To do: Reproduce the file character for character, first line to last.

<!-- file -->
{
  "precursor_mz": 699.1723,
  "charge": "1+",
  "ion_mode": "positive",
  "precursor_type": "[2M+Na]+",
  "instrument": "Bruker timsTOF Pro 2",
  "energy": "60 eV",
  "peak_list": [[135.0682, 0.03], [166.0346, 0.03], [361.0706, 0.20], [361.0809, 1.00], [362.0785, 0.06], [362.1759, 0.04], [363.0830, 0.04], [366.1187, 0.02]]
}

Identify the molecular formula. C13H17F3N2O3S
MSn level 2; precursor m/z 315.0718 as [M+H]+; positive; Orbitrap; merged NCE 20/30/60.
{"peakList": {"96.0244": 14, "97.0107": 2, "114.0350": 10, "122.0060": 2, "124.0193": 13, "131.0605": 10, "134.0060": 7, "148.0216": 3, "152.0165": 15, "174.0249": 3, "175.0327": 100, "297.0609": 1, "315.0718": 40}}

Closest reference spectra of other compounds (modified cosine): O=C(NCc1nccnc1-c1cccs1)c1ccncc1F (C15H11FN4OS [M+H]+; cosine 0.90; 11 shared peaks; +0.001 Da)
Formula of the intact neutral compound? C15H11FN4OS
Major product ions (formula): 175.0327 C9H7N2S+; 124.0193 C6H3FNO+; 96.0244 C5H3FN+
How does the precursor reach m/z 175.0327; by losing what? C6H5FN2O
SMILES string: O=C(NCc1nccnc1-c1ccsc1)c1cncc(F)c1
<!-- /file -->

{
  "precursor_mz": 699.1723,
  "charge": "1+",
  "ion_mode": "positive",
  "precursor_type": "[2M+Na]+",
  "instrument": "Bruker timsTOF Pro 2",
  "energy": "60 eV",
  "peak_list": [[135.0682, 0.03], [166.0346, 0.03], [361.0706, 0.20], [361.0809, 1.00], [362.0785, 0.06], [362.1759, 0.04], [363.0830, 0.04], [366.1187, 0.02]]
}

Identify the molecular formula. C13H17F3N2O3S
MSn level 2; precursor m/z 315.0718 as [M+H]+; positive; Orbitrap; merged NCE 20/30/60.
{"peakList": {"96.0244": 14, "97.0107": 2, "114.0350": 10, "122.0060": 2, "124.0193": 13, "131.0605": 10, "134.0060": 7, "148.0216": 3, "152.0165": 15, "174.0249": 3, "175.0327": 100, "297.0609": 1, "315.0718": 40}}

Closest reference spectra of other compounds (modified cosine): O=C(NCc1nccnc1-c1cccs1)c1ccncc1F (C15H11FN4OS [M+H]+; cosine 0.90; 11 shared peaks; +0.001 Da)
Formula of the intact neutral compound? C15H11FN4OS
Major product ions (formula): 175.0327 C9H7N2S+; 124.0193 C6H3FNO+; 96.0244 C5H3FN+
How does the precursor reach m/z 175.0327; by losing what? C6H5FN2O
SMILES string: O=C(NCc1nccnc1-c1ccsc1)c1cncc(F)c1